Over the past few months, I discussed some litigation involving certain antibiotics and nerve damage. Since then, lawsuits against the drug manufacturers have been piling up, with the big companies already looking to makes things more difficult for plaintiffs.
Floroquinolone-based Antibiotic MDL?
There are about 24 cases floating around the federal court system alleging that the manufacturers of floroquinolone-based antibiotics such as Levaquin, Cipro, and Avelox failed to warn patients that the drugs led to a condition called peripheral neuropathy. Considering the similarities between the cases, a group of plaintiffs filed a motion asking for consolidation as Multidistrict Litigation (MDL). Their argument was pretty logical: all of these cases involve similar allegations against the same defendants, so why not combine the judiciary’s time and resources to make things a little easier on everyone?
But of course, nothing is easy, especially for the defendants in these cases. Last week, Bayer filed a response that opposed consolidating cases involving their drugs Cipro and Avelox. Janssen Pharmaceuticals followed suit and filed an opposition to throwing Levaquin cases in to the mix as well. They argued that there are simply too many different drugs to litigate about here and that “case-specific” issues will dominate proceedings. But this argument could be made in almost any MDL case. In their briefs, defense attorneys suggested that that there are big differences when it comes to the three drugs, especially involving their warning labels. But so what? Consolidated cases is still going to promote judicial economy.
The best defense argument is that there are too few individual cases currently filed to justify centralizing. I don’t think this is true but there is clearly a lot more cases coming. Some I’m not sure I fully see the wisdom in fighting a class action. Otherwise, a case is going to get steam and the defendants are going to have to overpay for it or risk a huge verdict. Either would increase the value of these cases dramatically.
Plaintiffs arguments are also typical. Victim’s content that a class action is necessary to avoid conflicting rulings from various members of the federal judiciary. They also point out that the discovery process is going to be substantially similar for each plaintiff considering the common issues. And with that in mind, the convenience of the parties, courts, and witnesses is best served by consolidating the various litigation. Oral argument on the matter is slated for July 30th, so it will be interesting to see how the MDL panel reacts. I think and MDL is coming eventually one way or another. Why not just get it started now?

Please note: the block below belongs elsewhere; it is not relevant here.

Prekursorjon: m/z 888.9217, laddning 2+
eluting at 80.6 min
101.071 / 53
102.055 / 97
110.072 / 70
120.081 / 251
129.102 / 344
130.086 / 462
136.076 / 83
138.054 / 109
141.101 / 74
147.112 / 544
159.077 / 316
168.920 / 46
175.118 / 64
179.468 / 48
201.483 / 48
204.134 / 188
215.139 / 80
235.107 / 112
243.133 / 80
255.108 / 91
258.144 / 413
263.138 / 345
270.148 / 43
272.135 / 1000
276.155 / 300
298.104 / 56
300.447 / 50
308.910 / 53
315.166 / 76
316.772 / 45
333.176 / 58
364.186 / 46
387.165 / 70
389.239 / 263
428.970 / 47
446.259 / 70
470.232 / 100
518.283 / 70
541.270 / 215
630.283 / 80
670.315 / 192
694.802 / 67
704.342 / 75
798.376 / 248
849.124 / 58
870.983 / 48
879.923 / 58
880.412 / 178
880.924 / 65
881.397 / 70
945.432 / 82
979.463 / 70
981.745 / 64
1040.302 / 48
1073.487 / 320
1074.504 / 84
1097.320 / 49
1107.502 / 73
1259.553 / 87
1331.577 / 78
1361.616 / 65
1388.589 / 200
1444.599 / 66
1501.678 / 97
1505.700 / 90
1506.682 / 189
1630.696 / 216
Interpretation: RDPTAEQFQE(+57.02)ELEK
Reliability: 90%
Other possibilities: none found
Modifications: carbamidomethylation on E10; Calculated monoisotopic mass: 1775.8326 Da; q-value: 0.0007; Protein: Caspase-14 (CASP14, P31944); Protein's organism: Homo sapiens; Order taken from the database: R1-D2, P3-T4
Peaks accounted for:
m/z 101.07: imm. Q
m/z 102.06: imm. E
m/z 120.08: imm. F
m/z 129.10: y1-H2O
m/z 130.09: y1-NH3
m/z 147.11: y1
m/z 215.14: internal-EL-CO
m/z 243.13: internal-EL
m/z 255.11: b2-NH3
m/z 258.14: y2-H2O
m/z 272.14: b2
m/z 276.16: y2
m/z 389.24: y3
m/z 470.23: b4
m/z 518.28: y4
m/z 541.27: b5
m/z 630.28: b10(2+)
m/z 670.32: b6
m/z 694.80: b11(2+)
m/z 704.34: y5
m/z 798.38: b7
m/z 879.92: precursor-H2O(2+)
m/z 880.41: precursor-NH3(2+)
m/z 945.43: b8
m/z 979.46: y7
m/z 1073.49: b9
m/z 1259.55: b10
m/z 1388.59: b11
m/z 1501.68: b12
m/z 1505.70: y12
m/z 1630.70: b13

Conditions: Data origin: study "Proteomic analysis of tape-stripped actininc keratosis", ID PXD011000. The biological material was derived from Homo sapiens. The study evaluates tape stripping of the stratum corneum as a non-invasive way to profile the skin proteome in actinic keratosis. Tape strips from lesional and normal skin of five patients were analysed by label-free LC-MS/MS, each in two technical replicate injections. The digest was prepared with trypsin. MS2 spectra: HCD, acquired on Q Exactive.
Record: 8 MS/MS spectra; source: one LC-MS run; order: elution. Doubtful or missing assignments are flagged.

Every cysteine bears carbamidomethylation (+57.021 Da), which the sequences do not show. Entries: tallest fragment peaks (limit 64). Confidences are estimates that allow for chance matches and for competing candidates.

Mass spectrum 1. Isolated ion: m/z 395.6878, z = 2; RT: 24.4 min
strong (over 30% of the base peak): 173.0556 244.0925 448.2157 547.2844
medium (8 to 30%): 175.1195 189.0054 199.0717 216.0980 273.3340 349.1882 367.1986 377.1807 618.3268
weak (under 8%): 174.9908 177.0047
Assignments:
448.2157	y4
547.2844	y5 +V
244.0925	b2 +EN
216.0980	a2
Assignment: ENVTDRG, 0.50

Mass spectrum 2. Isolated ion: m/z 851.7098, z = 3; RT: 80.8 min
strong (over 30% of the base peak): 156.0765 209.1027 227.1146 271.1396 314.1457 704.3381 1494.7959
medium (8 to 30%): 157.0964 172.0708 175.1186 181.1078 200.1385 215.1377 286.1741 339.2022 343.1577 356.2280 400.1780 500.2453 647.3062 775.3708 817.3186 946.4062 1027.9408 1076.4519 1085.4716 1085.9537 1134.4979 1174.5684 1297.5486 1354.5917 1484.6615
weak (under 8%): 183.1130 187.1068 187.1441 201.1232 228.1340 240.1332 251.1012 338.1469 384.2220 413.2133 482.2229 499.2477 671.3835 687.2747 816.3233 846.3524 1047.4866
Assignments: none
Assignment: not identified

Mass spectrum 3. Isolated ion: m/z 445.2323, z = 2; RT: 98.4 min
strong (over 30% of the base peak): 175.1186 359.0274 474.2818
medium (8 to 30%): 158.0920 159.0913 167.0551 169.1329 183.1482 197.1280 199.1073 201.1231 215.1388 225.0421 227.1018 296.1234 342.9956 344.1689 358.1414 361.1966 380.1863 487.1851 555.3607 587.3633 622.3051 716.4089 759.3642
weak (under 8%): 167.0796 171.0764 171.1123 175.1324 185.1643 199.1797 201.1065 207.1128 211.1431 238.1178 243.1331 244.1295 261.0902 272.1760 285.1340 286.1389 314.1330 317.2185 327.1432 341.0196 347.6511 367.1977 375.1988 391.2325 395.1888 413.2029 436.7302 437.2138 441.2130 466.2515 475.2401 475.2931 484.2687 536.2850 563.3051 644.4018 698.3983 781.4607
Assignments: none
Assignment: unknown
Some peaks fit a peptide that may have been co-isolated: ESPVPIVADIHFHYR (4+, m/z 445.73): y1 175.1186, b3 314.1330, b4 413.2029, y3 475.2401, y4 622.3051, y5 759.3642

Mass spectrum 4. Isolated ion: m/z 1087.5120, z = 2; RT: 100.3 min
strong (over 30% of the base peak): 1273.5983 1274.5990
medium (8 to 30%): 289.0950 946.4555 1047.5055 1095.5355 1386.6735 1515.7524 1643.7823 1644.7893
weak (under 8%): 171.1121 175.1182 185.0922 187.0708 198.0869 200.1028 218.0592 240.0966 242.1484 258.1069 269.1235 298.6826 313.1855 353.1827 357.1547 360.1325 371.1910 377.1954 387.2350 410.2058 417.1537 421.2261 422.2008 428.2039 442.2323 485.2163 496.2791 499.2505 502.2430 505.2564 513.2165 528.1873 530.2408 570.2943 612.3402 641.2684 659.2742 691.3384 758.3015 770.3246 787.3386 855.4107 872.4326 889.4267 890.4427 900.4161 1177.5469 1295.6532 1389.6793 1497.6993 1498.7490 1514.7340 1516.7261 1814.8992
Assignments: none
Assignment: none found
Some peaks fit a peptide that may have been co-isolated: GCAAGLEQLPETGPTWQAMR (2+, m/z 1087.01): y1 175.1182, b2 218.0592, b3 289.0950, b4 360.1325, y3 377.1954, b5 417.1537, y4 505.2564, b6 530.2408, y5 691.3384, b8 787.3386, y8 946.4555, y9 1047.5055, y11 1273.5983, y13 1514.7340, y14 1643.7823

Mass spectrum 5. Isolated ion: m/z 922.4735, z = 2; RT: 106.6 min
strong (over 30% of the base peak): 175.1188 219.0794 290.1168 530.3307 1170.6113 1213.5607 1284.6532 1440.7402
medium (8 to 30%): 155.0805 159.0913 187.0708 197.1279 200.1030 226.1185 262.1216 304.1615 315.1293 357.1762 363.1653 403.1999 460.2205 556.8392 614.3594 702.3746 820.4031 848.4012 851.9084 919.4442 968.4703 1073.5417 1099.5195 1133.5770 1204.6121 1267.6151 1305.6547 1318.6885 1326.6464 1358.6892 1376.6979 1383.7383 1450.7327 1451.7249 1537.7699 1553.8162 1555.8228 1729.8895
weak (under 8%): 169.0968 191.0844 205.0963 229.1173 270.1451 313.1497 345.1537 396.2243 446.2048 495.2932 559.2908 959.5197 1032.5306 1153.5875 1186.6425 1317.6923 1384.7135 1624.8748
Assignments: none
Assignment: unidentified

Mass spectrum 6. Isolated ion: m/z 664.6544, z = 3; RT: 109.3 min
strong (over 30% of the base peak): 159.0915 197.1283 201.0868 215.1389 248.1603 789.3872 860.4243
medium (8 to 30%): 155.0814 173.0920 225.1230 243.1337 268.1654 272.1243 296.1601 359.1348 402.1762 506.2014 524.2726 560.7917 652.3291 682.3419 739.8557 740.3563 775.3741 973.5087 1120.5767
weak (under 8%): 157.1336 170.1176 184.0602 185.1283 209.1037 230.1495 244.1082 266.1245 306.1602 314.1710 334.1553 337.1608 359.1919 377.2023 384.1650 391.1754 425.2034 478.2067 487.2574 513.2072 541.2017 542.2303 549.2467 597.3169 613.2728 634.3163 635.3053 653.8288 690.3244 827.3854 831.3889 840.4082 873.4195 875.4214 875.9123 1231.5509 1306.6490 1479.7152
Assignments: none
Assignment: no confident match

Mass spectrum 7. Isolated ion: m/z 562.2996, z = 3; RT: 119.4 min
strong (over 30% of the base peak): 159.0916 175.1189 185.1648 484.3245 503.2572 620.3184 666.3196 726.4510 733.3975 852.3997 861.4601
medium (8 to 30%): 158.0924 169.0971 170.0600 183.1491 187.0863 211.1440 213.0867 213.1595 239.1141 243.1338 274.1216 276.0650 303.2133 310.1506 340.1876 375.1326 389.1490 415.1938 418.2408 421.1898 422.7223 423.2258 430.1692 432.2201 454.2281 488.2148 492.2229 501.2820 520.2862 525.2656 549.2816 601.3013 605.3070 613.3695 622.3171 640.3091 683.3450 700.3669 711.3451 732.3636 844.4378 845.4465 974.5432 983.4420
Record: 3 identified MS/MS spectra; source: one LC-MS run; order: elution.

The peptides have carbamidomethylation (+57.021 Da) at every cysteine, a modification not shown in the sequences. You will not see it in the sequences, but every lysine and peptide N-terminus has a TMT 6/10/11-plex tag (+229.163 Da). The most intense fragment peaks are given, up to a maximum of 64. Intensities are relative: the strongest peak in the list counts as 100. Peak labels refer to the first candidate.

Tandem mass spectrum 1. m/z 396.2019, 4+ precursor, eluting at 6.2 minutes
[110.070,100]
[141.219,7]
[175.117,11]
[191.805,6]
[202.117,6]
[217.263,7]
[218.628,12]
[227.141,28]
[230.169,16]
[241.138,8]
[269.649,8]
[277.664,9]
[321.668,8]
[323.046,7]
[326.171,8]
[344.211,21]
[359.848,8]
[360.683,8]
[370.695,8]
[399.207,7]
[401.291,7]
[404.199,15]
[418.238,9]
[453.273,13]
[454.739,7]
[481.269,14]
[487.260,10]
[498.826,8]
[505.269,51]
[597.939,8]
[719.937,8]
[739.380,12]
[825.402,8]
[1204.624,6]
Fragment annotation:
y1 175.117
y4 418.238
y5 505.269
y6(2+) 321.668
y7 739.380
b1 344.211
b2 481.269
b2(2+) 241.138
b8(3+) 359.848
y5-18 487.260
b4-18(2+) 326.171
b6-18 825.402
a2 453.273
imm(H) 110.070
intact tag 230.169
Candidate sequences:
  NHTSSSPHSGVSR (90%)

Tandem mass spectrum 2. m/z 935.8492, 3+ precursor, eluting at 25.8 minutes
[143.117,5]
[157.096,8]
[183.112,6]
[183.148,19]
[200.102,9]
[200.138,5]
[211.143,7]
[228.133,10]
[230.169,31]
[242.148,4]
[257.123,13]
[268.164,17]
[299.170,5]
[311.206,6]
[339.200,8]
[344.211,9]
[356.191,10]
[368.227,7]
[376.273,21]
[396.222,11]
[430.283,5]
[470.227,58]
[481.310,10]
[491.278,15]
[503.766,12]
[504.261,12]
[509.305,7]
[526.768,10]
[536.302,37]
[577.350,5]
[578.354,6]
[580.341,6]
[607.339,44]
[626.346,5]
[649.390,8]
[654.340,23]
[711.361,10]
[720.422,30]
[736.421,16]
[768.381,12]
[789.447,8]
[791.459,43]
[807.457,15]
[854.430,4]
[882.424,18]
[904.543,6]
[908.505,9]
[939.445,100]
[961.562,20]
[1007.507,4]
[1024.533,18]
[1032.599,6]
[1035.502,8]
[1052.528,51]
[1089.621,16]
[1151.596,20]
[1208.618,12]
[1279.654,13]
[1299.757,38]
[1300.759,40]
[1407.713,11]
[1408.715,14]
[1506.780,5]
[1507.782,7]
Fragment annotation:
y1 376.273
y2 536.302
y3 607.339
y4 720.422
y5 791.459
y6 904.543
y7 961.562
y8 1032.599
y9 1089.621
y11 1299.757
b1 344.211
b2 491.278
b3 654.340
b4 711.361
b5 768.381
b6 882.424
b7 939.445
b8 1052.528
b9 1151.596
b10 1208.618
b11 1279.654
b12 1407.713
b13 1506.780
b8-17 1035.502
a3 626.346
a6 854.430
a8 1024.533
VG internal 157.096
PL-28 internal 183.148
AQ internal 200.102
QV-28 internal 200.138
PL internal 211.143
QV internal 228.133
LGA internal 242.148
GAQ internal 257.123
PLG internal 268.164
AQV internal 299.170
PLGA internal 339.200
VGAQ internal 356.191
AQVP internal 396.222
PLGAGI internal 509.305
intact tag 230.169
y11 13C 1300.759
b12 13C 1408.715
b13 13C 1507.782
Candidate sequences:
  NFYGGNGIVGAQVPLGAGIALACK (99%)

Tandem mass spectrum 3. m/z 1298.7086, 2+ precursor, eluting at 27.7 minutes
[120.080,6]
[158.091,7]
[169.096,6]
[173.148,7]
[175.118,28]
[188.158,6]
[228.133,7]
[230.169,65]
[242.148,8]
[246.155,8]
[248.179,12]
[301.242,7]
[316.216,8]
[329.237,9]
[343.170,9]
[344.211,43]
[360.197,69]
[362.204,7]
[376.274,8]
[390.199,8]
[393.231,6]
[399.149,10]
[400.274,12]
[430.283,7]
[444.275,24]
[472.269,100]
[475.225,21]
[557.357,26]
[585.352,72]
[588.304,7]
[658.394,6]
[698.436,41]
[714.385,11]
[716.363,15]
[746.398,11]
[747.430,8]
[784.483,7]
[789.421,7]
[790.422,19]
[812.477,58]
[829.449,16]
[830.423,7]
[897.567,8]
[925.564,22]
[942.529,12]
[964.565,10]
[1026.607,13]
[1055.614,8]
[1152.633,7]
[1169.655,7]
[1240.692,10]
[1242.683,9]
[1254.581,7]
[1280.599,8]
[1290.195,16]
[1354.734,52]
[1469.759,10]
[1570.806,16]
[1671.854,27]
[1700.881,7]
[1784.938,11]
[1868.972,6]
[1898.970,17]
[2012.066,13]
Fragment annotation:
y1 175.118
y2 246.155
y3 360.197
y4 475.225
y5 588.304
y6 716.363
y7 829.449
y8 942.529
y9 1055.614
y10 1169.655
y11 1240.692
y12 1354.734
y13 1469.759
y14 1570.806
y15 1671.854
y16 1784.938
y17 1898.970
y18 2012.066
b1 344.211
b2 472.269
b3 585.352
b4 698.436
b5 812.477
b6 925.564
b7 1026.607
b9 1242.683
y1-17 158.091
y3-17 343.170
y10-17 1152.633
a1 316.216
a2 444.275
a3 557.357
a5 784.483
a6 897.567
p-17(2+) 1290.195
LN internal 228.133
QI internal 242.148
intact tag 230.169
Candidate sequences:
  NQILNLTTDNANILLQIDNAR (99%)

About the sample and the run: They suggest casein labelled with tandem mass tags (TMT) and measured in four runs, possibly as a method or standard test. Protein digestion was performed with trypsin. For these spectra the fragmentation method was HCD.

The genesis of this litigation can trace its way back to 2004, when the manufacturers of Avelox, Cipro, and Levaquin placed warnings on their drugs suggesting that nerve damage was a potential side-effect. The FDA intervened in 2013 and really started to stress the dangers that these drugs posed. While warnings from the companies suggested that nerve damage caused by the antibiotics was mild and temporary, the FDA stressed that the drugs could cause problems well after users stopped taking them. Doctors now must warn patients about the possibility of nerve damage, meaning patients are in a much better position to make an informed choice when contemplating the drug. Unfortunately for some people, though, the damage is already done.
In some individuals, the main side-effect, peripheral neuropathy, causes muscle weakness, numbness, and pain. What’s more disheartening is the new evidence that suggests that Avelox’s manufacturer (Bayer) may have known about this for years and kept it under wraps. That same company continued to peddle the antibiotic as if it were 100% safe for years after discovering these problems. Hopefully, the pending litigation will hold the companies accountable.
Hiring a Lawyer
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